17. Can I test my FICM to ensure that it is the culprit?
If you aren't actually getting any codes, but would like to see if your FICM is the problem, you can easily test it. In fact, we encourage that all of our customers test their FICM's if it all possible just to be sure that it is indeed the cause of the issue they are experiencing!
If you have a ScanGauge II or Edge Insight CTS (of course available pre-programmed from us!), you can directly determine the voltage of your module through it. Other monitoring tools also allow this functionality, so it may make sense to look. If you have a ScanGauge that you didn't get from us and are curious on how to program it to grab FICM data, see the near end of this page.
If you don't have a monitoring tool, consider getting one as they are incredibly powerful little money savers that can alert you to issues before they leave you stranded, but for now read on...
To get the clearance necessary for testing manually, you will have to disconnect the two 3/8" coolant lines on the degas bottle, remove the two bolts holding it to the firewall, and pull the degas bottle off to the driver side of the vehicle. Be careful not to crack the bottom of the reservoir and feel free to drain some coolant and remove the reservoir entirely if that is a concern of yours. Also, please remember that when testing, engine cranking is necessary. As such, the water pump will be pumping coolant. Take care to not let coolant into the now-open FICM!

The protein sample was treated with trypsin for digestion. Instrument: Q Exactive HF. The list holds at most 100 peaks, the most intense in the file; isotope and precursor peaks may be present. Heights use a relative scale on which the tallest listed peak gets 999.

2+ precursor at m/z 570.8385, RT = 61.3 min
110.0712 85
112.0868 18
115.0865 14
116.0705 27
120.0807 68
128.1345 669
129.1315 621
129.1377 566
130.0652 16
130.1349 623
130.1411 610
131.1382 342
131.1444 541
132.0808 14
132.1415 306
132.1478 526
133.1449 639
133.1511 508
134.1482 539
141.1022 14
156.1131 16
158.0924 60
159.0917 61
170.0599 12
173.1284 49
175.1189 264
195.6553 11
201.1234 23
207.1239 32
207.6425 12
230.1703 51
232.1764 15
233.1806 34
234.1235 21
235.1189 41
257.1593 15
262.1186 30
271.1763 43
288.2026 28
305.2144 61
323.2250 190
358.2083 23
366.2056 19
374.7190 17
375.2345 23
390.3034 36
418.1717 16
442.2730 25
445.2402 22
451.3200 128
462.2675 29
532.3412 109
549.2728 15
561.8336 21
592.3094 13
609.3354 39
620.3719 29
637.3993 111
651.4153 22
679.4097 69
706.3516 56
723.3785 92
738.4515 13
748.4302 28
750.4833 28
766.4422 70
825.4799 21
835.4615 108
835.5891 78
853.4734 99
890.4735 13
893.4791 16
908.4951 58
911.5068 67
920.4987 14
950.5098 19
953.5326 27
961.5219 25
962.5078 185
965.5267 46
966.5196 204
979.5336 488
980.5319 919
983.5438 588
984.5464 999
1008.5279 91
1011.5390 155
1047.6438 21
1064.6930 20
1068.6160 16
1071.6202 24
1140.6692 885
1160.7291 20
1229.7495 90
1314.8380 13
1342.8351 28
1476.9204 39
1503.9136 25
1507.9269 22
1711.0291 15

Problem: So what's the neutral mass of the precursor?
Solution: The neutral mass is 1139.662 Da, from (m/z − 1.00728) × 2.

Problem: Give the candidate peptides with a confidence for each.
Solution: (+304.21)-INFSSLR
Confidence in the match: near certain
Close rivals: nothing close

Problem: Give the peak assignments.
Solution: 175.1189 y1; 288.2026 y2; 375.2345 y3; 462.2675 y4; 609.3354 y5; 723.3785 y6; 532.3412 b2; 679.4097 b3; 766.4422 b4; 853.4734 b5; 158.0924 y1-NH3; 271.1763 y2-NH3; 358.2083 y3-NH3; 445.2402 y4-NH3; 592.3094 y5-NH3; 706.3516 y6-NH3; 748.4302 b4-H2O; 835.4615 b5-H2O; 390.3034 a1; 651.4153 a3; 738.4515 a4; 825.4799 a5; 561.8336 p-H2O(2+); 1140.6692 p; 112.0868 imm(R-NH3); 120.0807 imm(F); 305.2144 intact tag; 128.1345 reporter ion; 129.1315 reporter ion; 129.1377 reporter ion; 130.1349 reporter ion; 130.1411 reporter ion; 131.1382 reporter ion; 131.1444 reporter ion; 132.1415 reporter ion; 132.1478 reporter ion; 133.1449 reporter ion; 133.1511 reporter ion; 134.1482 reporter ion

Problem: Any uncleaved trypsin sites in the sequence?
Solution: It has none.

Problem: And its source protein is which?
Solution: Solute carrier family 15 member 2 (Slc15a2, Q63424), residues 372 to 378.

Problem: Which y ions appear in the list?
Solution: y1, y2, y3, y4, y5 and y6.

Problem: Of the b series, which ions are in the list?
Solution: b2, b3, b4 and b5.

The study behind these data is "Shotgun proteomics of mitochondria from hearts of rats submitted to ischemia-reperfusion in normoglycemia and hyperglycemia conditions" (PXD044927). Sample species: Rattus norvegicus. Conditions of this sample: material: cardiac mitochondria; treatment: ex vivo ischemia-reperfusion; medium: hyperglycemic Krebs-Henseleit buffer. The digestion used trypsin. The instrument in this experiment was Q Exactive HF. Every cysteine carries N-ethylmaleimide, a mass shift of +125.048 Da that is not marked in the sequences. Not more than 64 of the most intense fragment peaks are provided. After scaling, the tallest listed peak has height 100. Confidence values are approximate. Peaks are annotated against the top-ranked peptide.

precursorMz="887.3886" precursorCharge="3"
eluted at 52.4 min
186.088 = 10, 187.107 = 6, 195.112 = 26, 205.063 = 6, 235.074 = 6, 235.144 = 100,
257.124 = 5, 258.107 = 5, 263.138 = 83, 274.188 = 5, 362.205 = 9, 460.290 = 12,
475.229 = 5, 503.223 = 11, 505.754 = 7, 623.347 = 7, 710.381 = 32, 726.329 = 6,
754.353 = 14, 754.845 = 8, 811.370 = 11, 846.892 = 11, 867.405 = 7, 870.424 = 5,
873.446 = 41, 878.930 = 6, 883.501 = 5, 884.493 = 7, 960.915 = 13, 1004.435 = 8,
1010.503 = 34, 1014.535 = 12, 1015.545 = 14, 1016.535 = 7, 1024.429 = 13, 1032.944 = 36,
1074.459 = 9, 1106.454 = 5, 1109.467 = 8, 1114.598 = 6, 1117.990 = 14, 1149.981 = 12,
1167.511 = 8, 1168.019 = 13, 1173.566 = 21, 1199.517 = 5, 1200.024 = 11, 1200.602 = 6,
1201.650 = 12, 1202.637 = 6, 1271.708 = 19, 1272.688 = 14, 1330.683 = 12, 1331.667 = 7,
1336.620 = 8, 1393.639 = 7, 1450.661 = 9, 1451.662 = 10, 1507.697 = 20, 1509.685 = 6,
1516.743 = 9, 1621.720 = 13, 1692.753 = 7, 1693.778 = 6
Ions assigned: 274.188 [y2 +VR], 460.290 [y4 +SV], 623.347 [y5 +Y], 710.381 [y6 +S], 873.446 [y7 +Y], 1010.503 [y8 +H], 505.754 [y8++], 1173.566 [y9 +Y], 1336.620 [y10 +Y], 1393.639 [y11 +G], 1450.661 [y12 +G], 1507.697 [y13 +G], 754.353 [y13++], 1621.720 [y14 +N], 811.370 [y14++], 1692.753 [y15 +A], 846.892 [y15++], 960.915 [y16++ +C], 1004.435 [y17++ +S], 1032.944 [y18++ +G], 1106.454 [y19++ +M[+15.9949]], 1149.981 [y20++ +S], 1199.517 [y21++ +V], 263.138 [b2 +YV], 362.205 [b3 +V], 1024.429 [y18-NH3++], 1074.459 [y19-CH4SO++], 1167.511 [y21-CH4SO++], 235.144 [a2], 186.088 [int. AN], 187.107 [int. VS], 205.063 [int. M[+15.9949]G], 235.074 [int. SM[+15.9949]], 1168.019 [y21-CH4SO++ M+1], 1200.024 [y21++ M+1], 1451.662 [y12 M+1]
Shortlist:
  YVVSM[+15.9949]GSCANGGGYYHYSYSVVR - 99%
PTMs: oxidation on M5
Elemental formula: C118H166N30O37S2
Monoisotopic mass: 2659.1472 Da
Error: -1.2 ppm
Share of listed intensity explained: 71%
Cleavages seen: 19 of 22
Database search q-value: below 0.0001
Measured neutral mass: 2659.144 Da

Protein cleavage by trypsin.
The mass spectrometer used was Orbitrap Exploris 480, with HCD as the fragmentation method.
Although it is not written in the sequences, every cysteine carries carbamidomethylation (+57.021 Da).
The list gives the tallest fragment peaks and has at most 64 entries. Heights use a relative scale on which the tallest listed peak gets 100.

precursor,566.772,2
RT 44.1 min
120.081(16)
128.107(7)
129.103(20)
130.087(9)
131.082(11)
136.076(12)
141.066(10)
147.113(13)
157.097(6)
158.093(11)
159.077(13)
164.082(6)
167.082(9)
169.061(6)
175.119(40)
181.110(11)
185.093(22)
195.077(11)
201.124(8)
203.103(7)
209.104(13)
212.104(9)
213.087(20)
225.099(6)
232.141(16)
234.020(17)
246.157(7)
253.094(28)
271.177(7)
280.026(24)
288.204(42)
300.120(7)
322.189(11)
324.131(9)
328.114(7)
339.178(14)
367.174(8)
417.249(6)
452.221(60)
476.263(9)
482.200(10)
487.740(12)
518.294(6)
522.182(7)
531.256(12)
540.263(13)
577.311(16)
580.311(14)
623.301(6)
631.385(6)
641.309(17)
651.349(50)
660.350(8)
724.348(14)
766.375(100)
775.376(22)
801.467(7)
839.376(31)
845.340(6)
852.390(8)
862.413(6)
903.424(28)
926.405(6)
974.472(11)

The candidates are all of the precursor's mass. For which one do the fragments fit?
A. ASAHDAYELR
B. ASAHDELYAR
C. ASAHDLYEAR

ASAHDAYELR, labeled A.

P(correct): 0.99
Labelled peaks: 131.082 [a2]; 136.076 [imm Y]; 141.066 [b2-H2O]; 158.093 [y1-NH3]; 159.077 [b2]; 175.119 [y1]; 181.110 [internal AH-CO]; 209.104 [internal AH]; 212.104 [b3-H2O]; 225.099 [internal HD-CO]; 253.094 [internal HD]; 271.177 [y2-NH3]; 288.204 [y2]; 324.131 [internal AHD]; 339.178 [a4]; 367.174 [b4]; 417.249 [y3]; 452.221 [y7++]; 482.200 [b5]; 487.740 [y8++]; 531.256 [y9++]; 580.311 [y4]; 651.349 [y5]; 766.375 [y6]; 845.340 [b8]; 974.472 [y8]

After the degas bottle is out, you'll see a small rectangular plate held on with two T20 torx screws on the top of the FICM. Remove these and you'll see four or seven screws, depending on your model.
For Four Screw Models - place your volt meter's positive lead on the screw closest to the driver's side of the vehicle - BE EXTREMELY CAREFUL NOT TO LET THIS LEAD SHORT OUT TO THE CASE. Place the meter's negative side lead on the negative terminal on one of the batteries. To prevent the lead from touching the case, many wrap all but the lead tips in electrical tape.
For Seven Screw Models - place your volt meter's positive lead on the screw closest to the PASSENGER side of the vehicle in the row with four screws - BE EXTREMELY CAREFUL NOT TO LET THIS LEAD SHORT OUT TO THE CASE. Place the meter's negative side lead on the negative terminal on one of the batteries. To prevent the lead from touching the case, many wrap all but the lead tips in electrical tape.
You are looking for anything above 45 volts (48 is ideal) with the key in the on position and for this voltage to not drop during cranking and running.
If your voltage is lower than 45 (the owner's Excursion was setting at less than 30 volts as an example), repair is needed. If you show zero volts out of the FICM, check your FICM fuse - it is a 50amp maxifuse typically located in the panel behind the driver's left knee in (typically) position 103.
If your voltage DOESN'T drop below 45 and you want a more difficult stress test on your module, look for less than 45 volts in the morning when the engine is completely cold. You are looking to test the voltage during the following events:
1. Key off (0 volts)
2. Key on during buzz test (48 volts)
3. Key on after buzz test (48 volts)
4. Cranking (48 volts)
5. Running IMMEDIATELY after cold start and for the first minute (48 volts)
6. RPM's at 2000 after it's been started for a minute (48 volts)
Again, if the voltage drops below 45, even for a second, during any of these tests, the FICM needs repair.
Of course, it's materially easier to review these voltages with a monitor like the ScanGauge II or, even better, the Edge Insight CTS. We have both of these tools available on our Intake Form.